Watson Panties

And, if you were curious… I did find a way to squeeze out some matching underwear hahaha!

Watson Panties<

My scraps were way too tiny to cut even the front piece out (even before I cut out the bra pieces), so I chopped up my pattern and added some ~style lines~ to incorporate a little bit of the print in an otherwise plain pair. FYI, this is the matching panty pattern that comes with the Watson set. The yellow fabric is actually merino wool – yeah, I know, merino seems like it might be weird for underwear, but I totally googled that shit and Smartwool definitely sells merino underwear soooo if it’s good enough for Smartwool, I reckon it’s also good enough for me + my butt!

The crotch lining is organic cotton from my stash, and the elastics are also from my stash. I experimented with using turquoise elastic on this pair – it’s pretty cute!

Then I went crazy and made a bunch of other pairs of panties:

Watson Panties

Used a bamboo jerseyΒ for this one.

Watson Panties

Cotton interlock, leftover from this dress.

Watson Panties

More merino (I will be honest – I went on a huge merino kick at this point and now I have a full set of long underwear for next winter haha). I believe this merino is originally from The Fabric Store – it’s the lighter weight.

Watson Panties

Rayon knit – a leftover from this top (that stretch lace at the top is also from Finch!)

I seriously do not care to make underwear, but it’s kind of a necessary evil – anything I buy in shops just doesn’t fit right, gives me perma-wedgie pretty much all day and it’s very uncomfortable. After assessing my underwear drawer, I realized that I need the elastic around the legs to keep my underwear in place – that’s the only kind that doesn’t ride up on me. It’s been increasingly difficult to find RTW undies that have this, which means I gotta make them. I made several pairs because I wanted to see how the fabrics wear over the course of the day, and if they bag and stretch out. So far, the cotton interlock, rayon knit, and merino wool are the best – but they are all pretty dang comfortable.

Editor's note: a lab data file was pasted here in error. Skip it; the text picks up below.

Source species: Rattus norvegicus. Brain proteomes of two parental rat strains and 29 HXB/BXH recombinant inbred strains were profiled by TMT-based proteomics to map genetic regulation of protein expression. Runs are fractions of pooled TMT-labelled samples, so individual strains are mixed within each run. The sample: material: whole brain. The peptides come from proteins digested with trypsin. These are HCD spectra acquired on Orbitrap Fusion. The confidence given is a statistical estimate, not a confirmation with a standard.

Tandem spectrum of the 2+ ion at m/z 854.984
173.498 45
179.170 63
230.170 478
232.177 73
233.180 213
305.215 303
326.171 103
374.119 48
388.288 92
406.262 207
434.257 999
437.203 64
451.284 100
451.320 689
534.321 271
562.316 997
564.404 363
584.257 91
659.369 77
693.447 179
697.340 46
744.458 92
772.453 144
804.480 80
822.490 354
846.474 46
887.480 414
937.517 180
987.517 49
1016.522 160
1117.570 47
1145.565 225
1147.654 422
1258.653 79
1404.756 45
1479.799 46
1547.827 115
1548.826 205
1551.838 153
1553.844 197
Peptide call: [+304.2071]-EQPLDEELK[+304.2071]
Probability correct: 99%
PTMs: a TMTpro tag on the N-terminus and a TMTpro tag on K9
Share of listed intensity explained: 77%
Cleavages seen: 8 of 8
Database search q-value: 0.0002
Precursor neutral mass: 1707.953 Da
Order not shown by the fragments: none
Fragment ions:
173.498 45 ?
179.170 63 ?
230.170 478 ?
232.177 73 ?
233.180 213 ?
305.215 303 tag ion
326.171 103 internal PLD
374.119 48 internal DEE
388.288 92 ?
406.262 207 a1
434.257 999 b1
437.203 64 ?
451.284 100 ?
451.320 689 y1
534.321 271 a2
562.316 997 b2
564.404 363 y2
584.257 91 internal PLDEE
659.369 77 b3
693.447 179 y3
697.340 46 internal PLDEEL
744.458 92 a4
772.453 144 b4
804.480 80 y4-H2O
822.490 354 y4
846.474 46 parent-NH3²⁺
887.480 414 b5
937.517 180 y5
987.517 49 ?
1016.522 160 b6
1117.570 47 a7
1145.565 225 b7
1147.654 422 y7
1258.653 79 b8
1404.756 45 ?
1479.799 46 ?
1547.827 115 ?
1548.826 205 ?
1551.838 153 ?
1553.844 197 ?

Watson Set

And now I have 2 pairs of undies that match my new bra πŸ˜€

Lemon Watson Bra

That’s all for now! Next (aka when I take the photos), I’ll show you the cardigan I also made with this fabric!

Completed: The Ebony Tee

4 Apr

Whoa, hello April! It seems like it was only last week that we were celebrating the New Year – and hiding from the cold – and now here we are firmly in the middle of spring. Blooming trees, longer days, and allergies (well, not for this native heh heh heh) everywhere!Β I thought I’d squeeze out one more sorta-cold-weather-mostly-transitional piece, but after this – I’m sewing for the HEAT, y’all!

Cropped Ebony Tee

The is the Ebony Tee from Closet Case Patterns. I will admit that I was not super crazy about this one when it was first released – just not really my style, and the pictures weren’t doing it for me. It wasn’t under I saw Heather’s structured version and Erin’s drapey green version (yes, I realize these two are complete opposites) that I thought, this could be for me.

I got both the pattern and fabric while I was in Leesburg, VA for my workshop at Finch Sewing Studio. The pattern came directly from Heather herself – Isabelle and I met with her and Renee one evening after class, for pizza and (lots of) drinks. The fabric is from Finch – it’s a beautiful double knit, navy with grey pinstripes on one side, and grey on the other. I chose it specifically to make this pattern – I thought the body of the fabric would look great with the style of the top.

Cropped Ebony Tee

This pattern is a funΒ variation on the standard tshirt. It fits nice a slim through the upper bust and shoulders, and then shoots straight out into an exaggerated trapeze below the bust. The hem is longer in the back than in the front. I think you need to be careful with fabric choice and length as not to overpower yourself (especially if you are short, like I am!), but the end result is worth it when it does work out.